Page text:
A slightly odd routine had long ago been established in the house: they usually had supper with the children between seven and eight, put them to bed early, and then came together again in the night for a late meal which was as bad for the digestion as it was good for the soul. Now, at a late hour, having finished numerous chores around the house, Medea and Georgii were sitting in the light of the oil lamp and enjoying each other’s company.

Within these accepted routines, there is a greater emphasis not on the rituals and dogmas of religion, but on a type of spiritual serenity from focusing on connections to other individuals in daily life.

Medea’s family is not connected merely by blood, but instead spans several generations and many different cultures, bringing in people “from all these tribes from Lithuania, Georgia, Siberia, and Central Asia.” Her kin are not all biologically related to her, which creates a family united out of desire rather than just necessity. Due to this, byt becomes a welcome part of “family life” rather than a draining chore done under obligation.

On her way to visit an old friend in Tashkent, Medea catches a ride to the train station in Rostov. After the men drop her off, she realizes

why the cloth with the daisy pattern had seemed so familiar: it was her own curtain, which she had given to Nina […] thirty years ago […] the young men were the children of the girl whose burn Medea had treated that night. Medea smiled to herself and felt reassured. Despite being so much more crowded and having so much more hustle and bustle, the world still functioned in its old way, the way she understood, with small miracles happening, people coming together and parting, and all of it forming a wonderful pattern.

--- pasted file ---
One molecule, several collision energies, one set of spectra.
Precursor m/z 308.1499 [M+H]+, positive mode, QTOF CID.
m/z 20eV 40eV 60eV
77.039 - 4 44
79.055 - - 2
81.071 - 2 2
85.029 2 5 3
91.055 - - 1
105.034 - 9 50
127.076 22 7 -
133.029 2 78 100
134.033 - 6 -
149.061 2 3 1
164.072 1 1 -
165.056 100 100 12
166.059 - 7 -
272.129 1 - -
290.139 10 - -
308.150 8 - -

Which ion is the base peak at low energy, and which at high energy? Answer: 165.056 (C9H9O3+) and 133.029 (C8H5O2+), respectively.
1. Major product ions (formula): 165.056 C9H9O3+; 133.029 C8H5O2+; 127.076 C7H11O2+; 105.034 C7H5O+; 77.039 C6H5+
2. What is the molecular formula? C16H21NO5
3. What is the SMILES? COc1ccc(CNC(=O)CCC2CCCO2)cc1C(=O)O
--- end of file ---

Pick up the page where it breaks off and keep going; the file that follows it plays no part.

Family in the world of Medea and Her Children expands beyond biological connection, creating an interconnected network of people from different geographical and cultural spheres. Family, along with the structure of religion, act as two points of stability within the narrative. What seems to emerge, then, is a revival of pre-Revolutionary spirituality that emphasizes the private over the public, and a desire to erase the cultural divisions that emerged during the Soviet era, in which the government classified people as either ethnic Russians or “others.”

However, one aspect of Medea’s combination of byt and bytie extends to a loftier place than routine or humanity: the serenity of nature: “The heavy mood of her journey, which she had seemed to be carrying on her shoulders,” the narrator writes, “was washed away by the gentle waves of the morning breeze.” It’s in these moments that I, personally, find the spiritual power of the everyday at its strongest. Ulitskaya’s descriptions of cooking, laundering, and cleaning are offset by the power of nature’s ability to freeze a moment and direct attention to a world above and beyond material drudgery.

This is a spiritual power meant in the most secular way possible. It is spiritual only in that it literally raises the focus from toil and the sticky underfoot minutiae of life to the greater world: Fold the laundry and bask in the warmth of the sun on your face, Ulitskaya seems to recommend. Of course, if that does not soothe, you can always switch tactics and take a page from Frank Costanza with a yell of “serenity now!”